Four Jamaica Plain schools are among 75 schools that are receiving $400,000 worth of arts expansion grants from EdVestors.
EdVestors is working with more than 35 arts partners across the city. These grants for the 2021-2022 school year take on new significance in light of results of a longitudinal study released last month detailing the benefits of arts education, including increased student and parent engagement and improved attendance for all students.
In Jamaica Plain, four schools will receive grants to work with arts partners, and one organization will be the arts partner to schools in different neighborhoods.
The Mission Hill K-8 School and Boston Teachers Union K-8 School are working with Rehearsal for Life, an urban improv organization, as its arts partner.
Community Academy (25 Glen Road) is teaming up with arts partner Transformative Culture Project, which works with youth and adult artists to help them create social and economic power through their art.
The Muniz Academy arts is working with arts partner Humano Multicultural Project.
Eliot School of Fine & Applied Arts will be the arts partners for the Boston Green Academy in Brighton and the Lee Pilot Academy in Dorchester.
“These critical grants will ensure that students have continued access to high-quality arts programs, which will be more important than ever as we promote joyful learning environments to support students' recovery next fall,” said Dr. Brenda Cassellius, Superintendent of the Boston Public Schools. “When students permanently return to the classroom after more than a year of disrupted learning, arts instruction will play a pivotal role in helping them re-engage with their peers, teachers, and school communities and will improve their social-emotional skill development and overall well-being.”
Last month, EdVestors released a study entitled “The Arts Advantage: Impacts of Arts Education on Boston Students,” which examined the positive impacts arts education has had through more than 600,000 K-12 student-level observations during 11 school years, 2008-2009 through 2018-2019. Such granular data will be invaluable to policymakers and school districts as they make decisions on allocating funding for the arts – both in the long-term and in the immediate aftermath of the pandemic.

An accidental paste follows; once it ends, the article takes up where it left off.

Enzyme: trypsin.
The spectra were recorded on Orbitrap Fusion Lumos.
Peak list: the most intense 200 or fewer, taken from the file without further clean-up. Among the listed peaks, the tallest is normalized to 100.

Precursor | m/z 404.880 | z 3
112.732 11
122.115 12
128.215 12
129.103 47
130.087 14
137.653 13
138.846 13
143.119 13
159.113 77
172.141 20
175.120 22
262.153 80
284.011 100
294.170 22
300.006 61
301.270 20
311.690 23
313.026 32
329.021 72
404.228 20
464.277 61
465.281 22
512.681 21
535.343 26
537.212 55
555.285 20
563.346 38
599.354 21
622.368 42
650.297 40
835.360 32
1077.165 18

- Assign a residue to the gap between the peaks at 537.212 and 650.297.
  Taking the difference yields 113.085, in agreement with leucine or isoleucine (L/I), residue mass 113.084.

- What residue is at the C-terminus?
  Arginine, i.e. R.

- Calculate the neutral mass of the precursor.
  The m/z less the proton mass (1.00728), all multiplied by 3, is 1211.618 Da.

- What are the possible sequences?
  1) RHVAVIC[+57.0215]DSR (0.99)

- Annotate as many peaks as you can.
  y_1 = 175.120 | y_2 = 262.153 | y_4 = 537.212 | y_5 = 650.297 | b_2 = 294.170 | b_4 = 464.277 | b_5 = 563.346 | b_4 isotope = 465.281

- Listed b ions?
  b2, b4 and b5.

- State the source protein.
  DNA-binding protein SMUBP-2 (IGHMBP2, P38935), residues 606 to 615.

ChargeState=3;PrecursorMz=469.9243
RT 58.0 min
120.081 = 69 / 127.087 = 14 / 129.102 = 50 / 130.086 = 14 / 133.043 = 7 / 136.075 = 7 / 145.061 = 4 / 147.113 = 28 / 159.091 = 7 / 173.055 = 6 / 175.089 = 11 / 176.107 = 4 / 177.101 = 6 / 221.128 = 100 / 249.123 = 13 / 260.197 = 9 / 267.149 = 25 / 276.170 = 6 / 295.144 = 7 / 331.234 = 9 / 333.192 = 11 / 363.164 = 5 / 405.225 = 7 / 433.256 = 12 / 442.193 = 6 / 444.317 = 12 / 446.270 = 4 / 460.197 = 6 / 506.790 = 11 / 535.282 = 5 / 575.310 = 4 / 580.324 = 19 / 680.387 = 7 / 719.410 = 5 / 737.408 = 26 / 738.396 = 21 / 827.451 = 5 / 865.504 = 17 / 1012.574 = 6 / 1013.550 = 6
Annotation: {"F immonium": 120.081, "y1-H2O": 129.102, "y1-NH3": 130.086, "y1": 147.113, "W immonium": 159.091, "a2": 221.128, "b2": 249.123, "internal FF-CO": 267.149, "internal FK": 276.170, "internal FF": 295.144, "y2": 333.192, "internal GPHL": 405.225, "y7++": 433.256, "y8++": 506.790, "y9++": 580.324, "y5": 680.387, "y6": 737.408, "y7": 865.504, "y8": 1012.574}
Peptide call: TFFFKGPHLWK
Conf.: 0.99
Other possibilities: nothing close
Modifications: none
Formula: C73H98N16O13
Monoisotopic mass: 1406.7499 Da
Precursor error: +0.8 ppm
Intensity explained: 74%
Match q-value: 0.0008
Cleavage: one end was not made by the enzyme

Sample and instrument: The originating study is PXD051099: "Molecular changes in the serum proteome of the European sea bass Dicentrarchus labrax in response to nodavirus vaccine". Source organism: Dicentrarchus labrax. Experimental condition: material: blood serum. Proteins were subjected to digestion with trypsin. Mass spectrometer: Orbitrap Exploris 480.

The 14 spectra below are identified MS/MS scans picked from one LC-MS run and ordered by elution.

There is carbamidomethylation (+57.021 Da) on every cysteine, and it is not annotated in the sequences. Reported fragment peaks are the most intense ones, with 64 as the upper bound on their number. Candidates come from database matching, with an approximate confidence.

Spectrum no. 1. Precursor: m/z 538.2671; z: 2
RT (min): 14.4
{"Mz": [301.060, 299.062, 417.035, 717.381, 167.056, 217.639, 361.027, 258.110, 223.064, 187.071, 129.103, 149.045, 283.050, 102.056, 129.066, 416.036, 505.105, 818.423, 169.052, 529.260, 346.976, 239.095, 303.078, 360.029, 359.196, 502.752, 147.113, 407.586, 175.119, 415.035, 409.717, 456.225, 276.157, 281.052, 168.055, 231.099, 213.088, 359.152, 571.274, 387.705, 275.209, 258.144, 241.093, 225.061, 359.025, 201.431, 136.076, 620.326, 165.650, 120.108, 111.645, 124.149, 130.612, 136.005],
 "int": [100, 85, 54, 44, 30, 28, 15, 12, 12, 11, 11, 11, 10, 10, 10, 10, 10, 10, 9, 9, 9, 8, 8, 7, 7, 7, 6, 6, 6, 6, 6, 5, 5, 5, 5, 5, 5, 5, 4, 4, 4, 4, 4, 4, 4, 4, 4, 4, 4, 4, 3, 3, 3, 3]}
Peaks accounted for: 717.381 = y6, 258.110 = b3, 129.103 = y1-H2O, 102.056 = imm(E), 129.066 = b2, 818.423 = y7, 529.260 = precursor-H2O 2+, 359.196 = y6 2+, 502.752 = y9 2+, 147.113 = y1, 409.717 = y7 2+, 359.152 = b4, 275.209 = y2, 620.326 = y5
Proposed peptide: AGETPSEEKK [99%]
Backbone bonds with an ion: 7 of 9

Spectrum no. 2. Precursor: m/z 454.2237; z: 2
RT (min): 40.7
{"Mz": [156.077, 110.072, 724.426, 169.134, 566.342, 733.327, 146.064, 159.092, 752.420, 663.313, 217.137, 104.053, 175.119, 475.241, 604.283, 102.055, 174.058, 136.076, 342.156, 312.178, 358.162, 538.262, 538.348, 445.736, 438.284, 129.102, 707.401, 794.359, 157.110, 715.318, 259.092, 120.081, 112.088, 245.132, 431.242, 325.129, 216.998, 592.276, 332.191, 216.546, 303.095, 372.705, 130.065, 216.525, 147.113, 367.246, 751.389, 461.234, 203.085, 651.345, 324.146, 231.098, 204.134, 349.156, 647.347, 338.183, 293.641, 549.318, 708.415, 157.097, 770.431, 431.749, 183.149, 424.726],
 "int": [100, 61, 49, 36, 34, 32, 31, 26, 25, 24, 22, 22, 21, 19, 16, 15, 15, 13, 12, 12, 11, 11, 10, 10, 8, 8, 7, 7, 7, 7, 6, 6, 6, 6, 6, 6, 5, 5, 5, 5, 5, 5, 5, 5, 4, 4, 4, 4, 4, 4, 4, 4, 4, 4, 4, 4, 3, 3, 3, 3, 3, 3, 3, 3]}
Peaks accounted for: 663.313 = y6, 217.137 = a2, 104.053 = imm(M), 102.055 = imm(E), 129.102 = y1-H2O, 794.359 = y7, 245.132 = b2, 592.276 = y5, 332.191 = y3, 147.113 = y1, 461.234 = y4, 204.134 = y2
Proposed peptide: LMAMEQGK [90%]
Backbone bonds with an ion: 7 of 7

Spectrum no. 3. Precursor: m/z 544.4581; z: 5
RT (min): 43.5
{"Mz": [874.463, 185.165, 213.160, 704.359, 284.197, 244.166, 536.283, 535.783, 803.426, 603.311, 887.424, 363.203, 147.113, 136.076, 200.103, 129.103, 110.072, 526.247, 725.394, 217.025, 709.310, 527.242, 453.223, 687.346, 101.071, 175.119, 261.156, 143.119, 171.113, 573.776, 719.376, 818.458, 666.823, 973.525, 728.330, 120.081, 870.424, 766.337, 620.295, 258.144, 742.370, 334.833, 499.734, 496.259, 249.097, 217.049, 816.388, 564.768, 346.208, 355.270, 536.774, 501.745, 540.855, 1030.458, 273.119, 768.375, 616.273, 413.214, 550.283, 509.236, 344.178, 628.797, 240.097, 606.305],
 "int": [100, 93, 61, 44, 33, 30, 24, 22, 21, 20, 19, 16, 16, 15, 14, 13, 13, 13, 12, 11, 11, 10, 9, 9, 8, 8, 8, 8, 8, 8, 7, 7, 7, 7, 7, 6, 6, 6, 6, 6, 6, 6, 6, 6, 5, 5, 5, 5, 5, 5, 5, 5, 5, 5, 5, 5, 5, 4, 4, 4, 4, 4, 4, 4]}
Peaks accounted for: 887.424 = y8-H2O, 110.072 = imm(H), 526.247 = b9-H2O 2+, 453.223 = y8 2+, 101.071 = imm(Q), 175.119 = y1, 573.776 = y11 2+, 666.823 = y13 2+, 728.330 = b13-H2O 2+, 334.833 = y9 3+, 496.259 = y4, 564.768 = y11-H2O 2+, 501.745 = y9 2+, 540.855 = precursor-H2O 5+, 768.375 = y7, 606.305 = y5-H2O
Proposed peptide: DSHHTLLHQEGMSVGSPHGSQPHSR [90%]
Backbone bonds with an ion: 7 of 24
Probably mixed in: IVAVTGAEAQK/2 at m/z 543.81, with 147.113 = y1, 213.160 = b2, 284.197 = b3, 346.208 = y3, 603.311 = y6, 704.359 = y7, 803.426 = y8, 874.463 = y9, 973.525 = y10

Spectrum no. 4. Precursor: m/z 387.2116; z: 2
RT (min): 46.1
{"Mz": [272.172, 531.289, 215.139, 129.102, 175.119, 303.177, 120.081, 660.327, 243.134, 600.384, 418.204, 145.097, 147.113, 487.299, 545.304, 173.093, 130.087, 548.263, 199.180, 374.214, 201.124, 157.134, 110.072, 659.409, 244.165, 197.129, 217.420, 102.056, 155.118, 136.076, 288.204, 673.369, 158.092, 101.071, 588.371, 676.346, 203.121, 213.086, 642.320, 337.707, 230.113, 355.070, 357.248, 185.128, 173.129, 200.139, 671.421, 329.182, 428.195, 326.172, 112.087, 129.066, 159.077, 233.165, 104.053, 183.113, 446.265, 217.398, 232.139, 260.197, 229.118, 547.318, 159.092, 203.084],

“The new research reinforces the purpose of our ongoing BPS Arts Expansion initiative and confirms what we’ve witnessed firsthand over the years. Arts education is a powerful motivator for students to want to attend and engage at school and enables them to express themselves and succeed in ways they often don’t in other subjects,” said Marinell Rousmaniere, President and CEO of EdVestors. “Thanks to our core funders and dedicated partners, we are embarking on the 13th year of BPS Arts Expansion, with the continued goal of increasing equitable access to quality arts education for all of Boston’s public school students.”
“We look forward to partnering with EdVestors once again for this coming school year,” said Alison Croney Moses, Program Director of the Eliot School of Fine & Applied Arts. “We’re grateful for the support that allows us to ensure that young people have access to essential experiences for their development.”
Since its inception in 2009, BPS Arts Expansion has leveraged increased public funding for arts teaching positions in BPS schools, resulting in nearly 17,000 additional students receiving arts instruction during the school day. BPS arts educators working in partnership with community-based teaching artists and organizations have made this work possible. The initiative continues to focus on expanding access to equitable arts education and deepening arts experiences, while building systems to sustain a high level of arts education long into the future.
Core donors include the Barr Foundation, the Boston Foundation, The Klarman Family Foundation and Linde Family Foundation. Notably, there has been a significant 5:1 return of increased public investment for every private dollar invested through BPS Arts Expansion.